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What is a supercapacitor hybrid?

The hybrid performance car is no longer an oxymoron. Here’s how manufacturers are using this new tech to make them better, not just greener

The supercapacitor might sound like science fiction, but while it’s yet to be used on a series production car, development has progressed to a point where we’ll see it in performance cars in the next 12 to 24 months. Lamborghini is one such manufacturer that has been working to integrate a supercapacitor hybrid system into its supercars, revealing the low-volume Sian last year that will debut the technology later this year.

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It works in a similar fashion to a mild-hybrid system, but rather than storing electricity inside a battery, it’s stored in a supercapacitor, which is similar to a battery as it holds electricity but is able to expel and replenish it much faster. Rather than metering out electricity slowly, supercapacitors deliver all their electricity to the powertrain within a few seconds, but then replenish equally quickly via regenerative braking.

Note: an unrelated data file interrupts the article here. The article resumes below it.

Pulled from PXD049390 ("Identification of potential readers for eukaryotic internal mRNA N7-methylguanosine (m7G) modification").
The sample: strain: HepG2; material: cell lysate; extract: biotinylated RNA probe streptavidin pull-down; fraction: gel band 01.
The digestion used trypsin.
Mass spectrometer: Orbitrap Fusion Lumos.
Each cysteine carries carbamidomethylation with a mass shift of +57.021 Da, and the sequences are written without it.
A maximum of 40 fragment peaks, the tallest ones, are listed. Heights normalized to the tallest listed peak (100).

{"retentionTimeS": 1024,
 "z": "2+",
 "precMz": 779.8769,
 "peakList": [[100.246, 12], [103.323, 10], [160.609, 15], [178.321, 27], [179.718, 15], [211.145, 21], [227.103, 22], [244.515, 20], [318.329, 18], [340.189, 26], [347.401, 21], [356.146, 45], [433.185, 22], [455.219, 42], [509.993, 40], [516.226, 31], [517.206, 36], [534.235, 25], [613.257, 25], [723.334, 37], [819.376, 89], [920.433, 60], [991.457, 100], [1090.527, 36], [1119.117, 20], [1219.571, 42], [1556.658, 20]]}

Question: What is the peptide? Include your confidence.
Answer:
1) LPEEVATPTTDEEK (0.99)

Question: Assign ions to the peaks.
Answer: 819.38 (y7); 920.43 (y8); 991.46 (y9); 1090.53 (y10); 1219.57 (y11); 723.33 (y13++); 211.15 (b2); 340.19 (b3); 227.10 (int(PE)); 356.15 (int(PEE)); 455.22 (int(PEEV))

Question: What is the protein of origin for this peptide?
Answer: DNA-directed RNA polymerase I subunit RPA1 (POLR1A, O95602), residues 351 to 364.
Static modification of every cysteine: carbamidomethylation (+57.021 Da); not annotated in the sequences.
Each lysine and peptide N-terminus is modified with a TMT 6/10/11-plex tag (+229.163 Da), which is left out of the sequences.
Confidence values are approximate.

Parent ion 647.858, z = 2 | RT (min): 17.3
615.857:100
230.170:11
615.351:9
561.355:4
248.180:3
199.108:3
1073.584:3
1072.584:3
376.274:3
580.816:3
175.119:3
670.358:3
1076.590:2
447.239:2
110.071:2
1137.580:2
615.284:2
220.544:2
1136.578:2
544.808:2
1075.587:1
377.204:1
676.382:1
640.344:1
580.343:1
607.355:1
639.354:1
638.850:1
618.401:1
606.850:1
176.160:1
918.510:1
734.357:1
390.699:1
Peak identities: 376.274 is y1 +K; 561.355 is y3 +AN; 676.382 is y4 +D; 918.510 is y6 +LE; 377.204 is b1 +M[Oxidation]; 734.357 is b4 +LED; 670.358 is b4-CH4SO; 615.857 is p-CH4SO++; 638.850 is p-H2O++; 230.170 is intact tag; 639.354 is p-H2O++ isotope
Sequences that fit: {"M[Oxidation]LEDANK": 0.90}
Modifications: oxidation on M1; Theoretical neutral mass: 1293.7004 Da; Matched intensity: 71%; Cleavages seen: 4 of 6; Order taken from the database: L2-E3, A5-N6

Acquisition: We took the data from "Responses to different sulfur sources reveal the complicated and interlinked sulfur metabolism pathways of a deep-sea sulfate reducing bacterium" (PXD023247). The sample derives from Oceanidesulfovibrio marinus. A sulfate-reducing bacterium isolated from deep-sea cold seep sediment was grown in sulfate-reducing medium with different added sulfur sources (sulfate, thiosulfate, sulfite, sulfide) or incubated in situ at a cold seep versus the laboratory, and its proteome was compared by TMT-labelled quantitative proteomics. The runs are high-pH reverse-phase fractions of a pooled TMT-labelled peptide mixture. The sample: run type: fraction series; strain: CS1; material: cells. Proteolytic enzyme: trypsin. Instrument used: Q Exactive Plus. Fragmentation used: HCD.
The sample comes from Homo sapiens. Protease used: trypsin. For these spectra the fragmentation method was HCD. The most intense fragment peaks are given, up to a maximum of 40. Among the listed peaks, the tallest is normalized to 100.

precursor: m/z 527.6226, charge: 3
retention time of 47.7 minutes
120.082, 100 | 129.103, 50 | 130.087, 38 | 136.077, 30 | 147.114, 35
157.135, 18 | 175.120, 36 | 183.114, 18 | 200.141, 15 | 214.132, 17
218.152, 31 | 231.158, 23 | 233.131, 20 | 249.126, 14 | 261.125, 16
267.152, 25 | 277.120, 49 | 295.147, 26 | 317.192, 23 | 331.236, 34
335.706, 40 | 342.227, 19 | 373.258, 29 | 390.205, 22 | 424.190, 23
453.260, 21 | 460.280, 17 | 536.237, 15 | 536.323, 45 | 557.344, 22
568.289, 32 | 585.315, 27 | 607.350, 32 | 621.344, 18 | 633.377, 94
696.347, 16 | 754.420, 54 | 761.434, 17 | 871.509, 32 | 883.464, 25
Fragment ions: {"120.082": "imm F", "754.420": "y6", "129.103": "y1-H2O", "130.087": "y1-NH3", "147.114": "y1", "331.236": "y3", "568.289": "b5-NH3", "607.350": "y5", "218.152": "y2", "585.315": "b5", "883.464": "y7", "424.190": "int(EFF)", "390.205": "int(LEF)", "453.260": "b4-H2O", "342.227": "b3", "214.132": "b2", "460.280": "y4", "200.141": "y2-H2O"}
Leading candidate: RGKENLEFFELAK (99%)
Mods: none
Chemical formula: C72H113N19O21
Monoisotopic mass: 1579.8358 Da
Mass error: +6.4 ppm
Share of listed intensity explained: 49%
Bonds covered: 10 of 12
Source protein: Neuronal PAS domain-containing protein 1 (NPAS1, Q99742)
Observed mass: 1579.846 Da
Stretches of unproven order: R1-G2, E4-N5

When assisting a 700bhp+ combustion engine, a small mild-hybrid system would have little to no effect in augmenting it even at low rpm, and without any forced induction to prime there is little advantage in a system so, uh, mild. Lamborghini’s solution is this more powerful supercapacitor, which will have a larger impact on performance, but without the extra weight of a more substantial hybrid system. This will be ideal on track, or twisty roads, but how much effect the system has on an autobahn is less assured, when the brakes are not in use to recapture more energy when the supercapacitor is out of juice.

Supercapacitor performance cars

Pro: Lightweight, quick to expel but also recharge

Con: Very new technology, expensive and dependant on correct usage patterns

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